Nonprofit helps break color barriers in surfing

Black Girls Surf trains young women around the world

By Shirley Hawkins

Contributing Writer

LOS ANGELES — Growing up in Kansas City, Missouri, and enduring the sweltering summer heat, Rhonda Harper became fascinated with watching the “Beach Blanket Bingo” movies where teenagers happily swam out into the ocean and hung 10 on their surfboards.

“They constantly ran the Beach Blanket Bingo and Gidget movies on TV,” Harper recalls. “I even remember Stevie Wonder singing and playing the harmonica in the “Muscle Beach Party” movie.

When her family moved to California when she was 10, Harper begged her parents to take her to the beach.

“As soon as I saw the beach, I fell in love, I was done,” Harper said. “I wanted to become a professional surfer, but there was nobody else around who looked like me. I did not see Black surfers and Black women in major competitions. So I needed to become the person that I needed for everybody else.”

After learning how to surf, Harper, a former U.S. Coast Guard member and fashion designer, founded Black Girls Surf in 2014 to attract more people of color to the sport. The nonprofit organization, which has branches in San Jose and Los Angeles, is a high-performing training camp that trains girls 11 to 17.

Today, Black Girls Surf Inc. is a global nonprofit organization that recruits girls in the U.S., Senegal, Jamaica, Brazil, Ghana, Kenya, Nigeria and Sierra Leone. It provides valuable training experience, youth exchange opportunities, video production, educational development, casting opportunities, mentorship and coaching, surf therapy and competition assistance.

With the Olympics in Tokyo currently in the headlines, Harper said that there are still barriers for surfers of color to break through.

“Black Africans who surf were not represented in the Olympics at all,” she said. “I think the system that they used to choose the surfers was unfair to everyone. Twenty of the spots went to surfing pros and all of the amateurs had to fight for their spots.”

Harper was disappointed that Black Girls Surf member 25-year-old Khadjou Sembe from Senegal, whom she brought to the states to help train, did not make the cut to compete.

“Believe it or not, the representative chosen from South Africa has blond hair and blue eyes,” Harper said.

While the Olympics continue in Tokyo, Harper is currently in Senegal where she is busy scouting and training girls for her organization.

“You’d be amazed at how many Black surfers there are worldwide,” she said.

She said that surfing has been in Africa for centuries, especially in Ghana.

“Peru and Ghana originated surfing, not Hawaii, like most people believe,” Harper said.

“Our main goal is to get more women to become professional surfers,” said the trailblazing Harper, who added that there are more than 400 teens around the world who are currently signed up with Black Girls Surf.

“One of the organization’s goals is to train the girls and get them certified so that they can enter competitions,” she said. “I also want to offer education and training to bring more camera people and surfing judges of color into the sport and get them working behind the scenes.”

Last year, as the country came to grips with the deaths of Breanna Taylor, George Floyd, Armaud Arberry and Vanessa Guillen, Black Girls Surf held a vigil for the slain victims to raise awareness for inequality in and out of the water.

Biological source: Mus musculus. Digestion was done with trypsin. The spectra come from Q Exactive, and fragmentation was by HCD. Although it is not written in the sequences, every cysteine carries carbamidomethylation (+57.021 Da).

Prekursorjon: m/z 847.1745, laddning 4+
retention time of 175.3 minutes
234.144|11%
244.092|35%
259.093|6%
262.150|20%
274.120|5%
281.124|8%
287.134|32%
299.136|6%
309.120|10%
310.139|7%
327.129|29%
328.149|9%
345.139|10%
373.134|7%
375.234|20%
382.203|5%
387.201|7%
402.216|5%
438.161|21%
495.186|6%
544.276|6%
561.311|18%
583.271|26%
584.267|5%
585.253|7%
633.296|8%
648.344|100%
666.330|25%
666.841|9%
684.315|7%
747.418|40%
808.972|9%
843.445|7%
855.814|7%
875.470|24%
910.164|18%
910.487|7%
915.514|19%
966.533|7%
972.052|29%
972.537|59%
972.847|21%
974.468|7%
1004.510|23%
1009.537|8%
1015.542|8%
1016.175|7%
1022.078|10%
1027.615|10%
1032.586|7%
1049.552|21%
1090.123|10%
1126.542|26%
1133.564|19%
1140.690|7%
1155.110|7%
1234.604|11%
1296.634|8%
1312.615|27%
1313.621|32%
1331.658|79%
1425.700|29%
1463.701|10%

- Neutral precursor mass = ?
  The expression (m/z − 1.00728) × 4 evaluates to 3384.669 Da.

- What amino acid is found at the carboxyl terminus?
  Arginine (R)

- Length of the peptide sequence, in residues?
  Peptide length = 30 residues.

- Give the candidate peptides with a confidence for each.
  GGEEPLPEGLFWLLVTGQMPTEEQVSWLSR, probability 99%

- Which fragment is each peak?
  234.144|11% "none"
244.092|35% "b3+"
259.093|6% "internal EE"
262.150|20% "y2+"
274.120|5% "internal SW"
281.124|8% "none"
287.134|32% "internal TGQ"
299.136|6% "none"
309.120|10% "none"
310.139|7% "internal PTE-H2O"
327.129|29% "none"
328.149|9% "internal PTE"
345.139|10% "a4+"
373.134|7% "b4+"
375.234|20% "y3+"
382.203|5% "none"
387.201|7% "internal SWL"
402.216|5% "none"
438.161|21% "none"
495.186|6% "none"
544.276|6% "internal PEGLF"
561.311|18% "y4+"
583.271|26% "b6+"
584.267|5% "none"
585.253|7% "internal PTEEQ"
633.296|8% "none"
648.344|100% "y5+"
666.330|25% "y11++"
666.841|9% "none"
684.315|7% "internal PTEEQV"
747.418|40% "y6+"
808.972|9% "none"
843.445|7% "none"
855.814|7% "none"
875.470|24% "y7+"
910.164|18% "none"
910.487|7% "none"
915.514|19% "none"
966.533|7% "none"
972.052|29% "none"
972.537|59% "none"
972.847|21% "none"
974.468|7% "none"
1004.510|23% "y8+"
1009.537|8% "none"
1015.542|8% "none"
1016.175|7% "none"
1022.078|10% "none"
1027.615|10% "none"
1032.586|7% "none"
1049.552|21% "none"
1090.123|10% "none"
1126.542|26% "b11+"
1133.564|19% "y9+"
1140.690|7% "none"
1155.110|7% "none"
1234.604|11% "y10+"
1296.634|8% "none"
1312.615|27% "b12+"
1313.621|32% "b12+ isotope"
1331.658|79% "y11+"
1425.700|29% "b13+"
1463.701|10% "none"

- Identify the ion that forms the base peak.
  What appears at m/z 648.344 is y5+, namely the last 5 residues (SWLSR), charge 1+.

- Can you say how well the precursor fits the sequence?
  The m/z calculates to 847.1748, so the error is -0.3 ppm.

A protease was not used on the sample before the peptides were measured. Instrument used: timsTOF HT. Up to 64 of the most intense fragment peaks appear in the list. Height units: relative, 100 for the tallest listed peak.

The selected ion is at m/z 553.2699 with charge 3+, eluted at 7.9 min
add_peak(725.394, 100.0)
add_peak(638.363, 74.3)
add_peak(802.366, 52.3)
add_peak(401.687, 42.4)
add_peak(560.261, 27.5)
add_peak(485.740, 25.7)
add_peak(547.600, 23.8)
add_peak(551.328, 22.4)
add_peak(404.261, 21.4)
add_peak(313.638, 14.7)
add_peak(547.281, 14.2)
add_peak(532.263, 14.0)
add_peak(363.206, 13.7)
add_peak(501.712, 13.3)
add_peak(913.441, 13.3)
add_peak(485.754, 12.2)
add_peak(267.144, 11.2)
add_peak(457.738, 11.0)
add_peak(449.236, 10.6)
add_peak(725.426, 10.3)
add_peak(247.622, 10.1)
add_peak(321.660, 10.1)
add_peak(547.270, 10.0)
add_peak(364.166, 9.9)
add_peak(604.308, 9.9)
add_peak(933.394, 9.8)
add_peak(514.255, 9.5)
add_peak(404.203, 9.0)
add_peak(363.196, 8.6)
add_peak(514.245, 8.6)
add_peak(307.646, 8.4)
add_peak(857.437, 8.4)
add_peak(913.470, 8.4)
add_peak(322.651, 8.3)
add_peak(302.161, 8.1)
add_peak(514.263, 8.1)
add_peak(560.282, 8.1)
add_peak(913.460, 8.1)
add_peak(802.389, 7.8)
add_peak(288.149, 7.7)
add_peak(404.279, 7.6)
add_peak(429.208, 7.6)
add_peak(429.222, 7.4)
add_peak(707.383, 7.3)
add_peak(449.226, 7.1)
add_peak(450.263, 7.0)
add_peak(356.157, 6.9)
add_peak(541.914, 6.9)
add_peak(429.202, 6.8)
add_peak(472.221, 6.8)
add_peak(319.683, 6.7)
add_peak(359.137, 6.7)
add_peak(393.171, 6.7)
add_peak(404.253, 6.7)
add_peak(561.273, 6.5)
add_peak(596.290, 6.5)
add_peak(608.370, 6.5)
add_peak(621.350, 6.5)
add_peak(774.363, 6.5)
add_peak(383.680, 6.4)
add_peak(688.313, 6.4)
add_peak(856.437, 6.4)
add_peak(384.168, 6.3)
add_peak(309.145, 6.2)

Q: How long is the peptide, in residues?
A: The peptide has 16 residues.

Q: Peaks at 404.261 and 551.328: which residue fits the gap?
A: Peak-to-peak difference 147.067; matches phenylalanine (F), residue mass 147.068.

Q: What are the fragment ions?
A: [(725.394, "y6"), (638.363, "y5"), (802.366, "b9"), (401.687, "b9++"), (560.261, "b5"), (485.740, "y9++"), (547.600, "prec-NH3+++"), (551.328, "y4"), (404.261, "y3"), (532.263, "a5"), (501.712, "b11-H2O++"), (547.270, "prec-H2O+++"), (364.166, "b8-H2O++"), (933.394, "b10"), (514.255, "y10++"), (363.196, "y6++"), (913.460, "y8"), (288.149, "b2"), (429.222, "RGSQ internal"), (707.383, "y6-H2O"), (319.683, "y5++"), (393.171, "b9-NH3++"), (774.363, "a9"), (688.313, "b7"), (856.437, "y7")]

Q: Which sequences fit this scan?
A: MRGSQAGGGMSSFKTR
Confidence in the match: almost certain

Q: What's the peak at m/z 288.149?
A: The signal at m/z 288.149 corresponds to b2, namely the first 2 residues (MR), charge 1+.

“These paddle outs were peaceful protests for lives lost to police brutality and racism in America,” Harper said.

Participants paddled out into the waves at Inkwell Beach in Santa Monica, where they were given yellow roses. Then the crowd delivered a eulogy and a prayer for Taylor, Arberry, Floyd and Guillen before releasing the roses into the water.

Harper also placed a plaque at the entrance to Inkwell Beach, which was the only Southern California beach available to African Americans after the popular Bruce’s Beach was closed in 1924 due to segregation. The plaque pays tribute to Nicolas Rolando Gabaldon, who is credited by surfing experts with being California’s first documented surfer of African-American and Latino descent.

Harper said she is diligently working toward the day when people of color are fully accepted in the surfing world.  “When you see a black person or black people come on the beach, it becomes a spectacle, it becomes an attraction,” she said. “There are times when I can’t get to my car without people wanting to take pictures of me and my surfboard because they have never seen a Black surfer before.”

Harper said that her trailblazing spirit was inspired by her parents, Linda and Nathaniel Harper, who were lifelong civil rights activists.

“They helped to desegregate schools in Kansas City, they fought against the incarceration of young people in juvenile hall and they marched in countless protests,” Harper recalls. “I’ve been a card-carrying member of the NAACP since I was 5 years old.

“When I saw the lack of people of color in the surfing world, I knew I had to do something,” added Harper, who was inspired by her parents and didn’t hesitate to roll up her sleeves and made it her mission to change the dynamic.

Harper said that it is gratifying to see kids who never thought that they could be a surfer stand up on a board for the first time.

“That’s a wonderful feeling,” she said, smiling.

As far as helping to break the barriers in the surfing world, Harper said simply,

“We just want to be seen and respected in the water just like everybody else.”

Shirley Hawkins is a freelance reporter for Wave Newspapers. She can be reached at